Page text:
Wild hogs, whose populations have boomed due to domesticated pigs getting loose, destroy native vegetation and tear up the ground, often causing erosion. “It’s a real problem all over the sunbelt. In warmer climates they reproduce like crazy,” says Leysath.
They’re good eating, though. “You can prepare them any way you’d prepare traditional pork; it’s just leaner.” Just be wary of trichinosis. Leysath says that for this reason he cooks his wild boar meat to at least 160 degrees. “Trichinosis dies at 137 degrees but I don’t like to mess around with it.”
Pulled Wild Hog Sandwiches
1 wild hog shoulder or hindquarter roast, bone in or out
1/4 cup Kosher salt
1/4 cup brown sugar
1/4 cup paprika
2 tablespoons each black pepper, onion powder, garlic powder
1 tablespoon cayenne pepper
2 cups barbecue sauce
Heavy-duty aluminum foil
Ingredients for the dipping sauce
1/2 cup red wine vinegar
1/4 cup low-sodium soy sauce
2 tablespoons brown sugar
1 teaspoon hot sauce
- Combine rub ingredients and evenly coat roast. Wrap with plastic wrap and refrigerate for at least six hours and up to 48 hours.
- Smoke, roast or grill (covered) at 250 degrees for six to eight hours or until the internal temperature away from the bone is 180 degrees. If desired, first brown the roast evenly in a hot oven or on a hot grill. This will give the roast additional flavor and extra crunch on the edges.
- Place the roast on top of two or three long sheets of heavy-duty foil. Pour barbecue sauce over roast and wrap snugly with foil so that sauce will not run out. Place back in the 250 degree oven, smoker or grill for another two hours.
- Combine dipping sauce ingredients in a tight-fitting jar and shake vigorously to mix. Remove roast and allow to cool enough to handle. Shred meat with fingers, tongs, or forks.
- Place a mound of pulled meat on the bottom half of each bun. Top with slaw and serve with dipping sauce on the side.
Since being introduced via fish farms in the 1970s, Asian carp (which is the catch-all for four different species of non-native carp) have slowly expanded their range. Each year they inch closer and closer to the Great Lakes. According to the National Wildlife Federation, some varieties of Asian carp can eat up to 20 percent of the bodyweight in plankton each day. Add in the fact that females lay half a million eggs at a time, and it’s easy to see how the fish have spread so fast.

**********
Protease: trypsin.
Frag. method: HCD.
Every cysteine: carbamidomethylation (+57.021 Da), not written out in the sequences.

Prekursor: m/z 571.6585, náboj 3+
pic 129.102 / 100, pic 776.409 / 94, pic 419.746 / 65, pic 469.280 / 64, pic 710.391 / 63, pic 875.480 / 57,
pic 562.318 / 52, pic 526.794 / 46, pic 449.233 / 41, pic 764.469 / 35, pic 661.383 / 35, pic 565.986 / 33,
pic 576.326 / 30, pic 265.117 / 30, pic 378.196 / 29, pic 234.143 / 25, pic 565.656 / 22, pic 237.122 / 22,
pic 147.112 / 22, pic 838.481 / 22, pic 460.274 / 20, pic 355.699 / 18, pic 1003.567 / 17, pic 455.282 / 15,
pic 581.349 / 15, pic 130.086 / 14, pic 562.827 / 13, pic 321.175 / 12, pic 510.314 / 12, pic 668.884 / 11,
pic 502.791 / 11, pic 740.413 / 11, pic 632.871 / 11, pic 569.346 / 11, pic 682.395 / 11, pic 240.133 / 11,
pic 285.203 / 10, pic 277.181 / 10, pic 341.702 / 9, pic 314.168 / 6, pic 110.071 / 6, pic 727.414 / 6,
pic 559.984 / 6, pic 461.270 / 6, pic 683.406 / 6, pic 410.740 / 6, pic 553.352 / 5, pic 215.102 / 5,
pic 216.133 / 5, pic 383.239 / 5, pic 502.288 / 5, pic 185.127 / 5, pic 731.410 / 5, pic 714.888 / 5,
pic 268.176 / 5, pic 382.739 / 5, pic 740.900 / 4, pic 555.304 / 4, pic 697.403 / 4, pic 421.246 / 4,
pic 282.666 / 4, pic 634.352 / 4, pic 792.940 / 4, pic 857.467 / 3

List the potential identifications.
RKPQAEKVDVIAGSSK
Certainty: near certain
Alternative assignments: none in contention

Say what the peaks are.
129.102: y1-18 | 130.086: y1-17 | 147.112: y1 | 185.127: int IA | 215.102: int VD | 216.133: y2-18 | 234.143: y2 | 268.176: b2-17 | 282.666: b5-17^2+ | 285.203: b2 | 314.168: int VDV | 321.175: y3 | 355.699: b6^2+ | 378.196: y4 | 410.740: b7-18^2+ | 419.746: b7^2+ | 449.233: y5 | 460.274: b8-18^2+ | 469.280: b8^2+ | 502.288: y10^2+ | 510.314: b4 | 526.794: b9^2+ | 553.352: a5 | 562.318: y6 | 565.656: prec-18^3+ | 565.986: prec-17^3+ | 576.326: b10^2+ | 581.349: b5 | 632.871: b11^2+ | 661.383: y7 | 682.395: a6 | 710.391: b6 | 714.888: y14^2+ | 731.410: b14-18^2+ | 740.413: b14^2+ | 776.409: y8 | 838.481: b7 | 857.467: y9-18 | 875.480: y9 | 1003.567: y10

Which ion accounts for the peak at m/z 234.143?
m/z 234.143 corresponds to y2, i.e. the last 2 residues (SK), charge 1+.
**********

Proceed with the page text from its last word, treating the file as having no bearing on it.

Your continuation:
Unlike snakehead and lionfish, Asian carp are a tougher sell. The meat isn’t bad, it’s just that “it’s a lot of labor for not a lot of fish,” says Gebauer. Still, he’s had them on the menu at his restaurants since 2012, mostly as a public service, he says. Gebauer describes the meat as “like a mix between crab and sea scallop.” He often serves it in a ceviche or fries it into fishcakes.
Chef Gebauer’s Smoked Asian Fish Cakes
½ cup mayonnaise
1 teaspoon Dijon mustard
1 teaspoon extra virgin olive oil
½ cup onion, small diced
½ cup red pepper, small diced
¼ bunch parsley, minced
½ teaspoon Old bay seasoning
1 pound smoked boneless silver fin (alternatively crab meat or smoked trout can be used.)
¾ cup panko bread crumbs
To taste salt and pepper, chives, arugula
- Combine mayonnaise, mustard and eggs, and chill.
- Sauté onion and red pepper in extra virgin olive oil until softened. Allow to cool.
- Combine onion, red pepper, mayonnaise, mustard, egg, parsley, salt, pepper, and old bay seasoning.
- Gently fold the mayonnaise mixture into fish and panko. Be very careful to not shred the flesh of the meat.
- Add salt and pepper to taste.
- Shape into two once cakes and chill for 30 minutes in the refrigerator.
- Pan fry and serve with tartar sauce or aioli
- Garnish with chive and arugula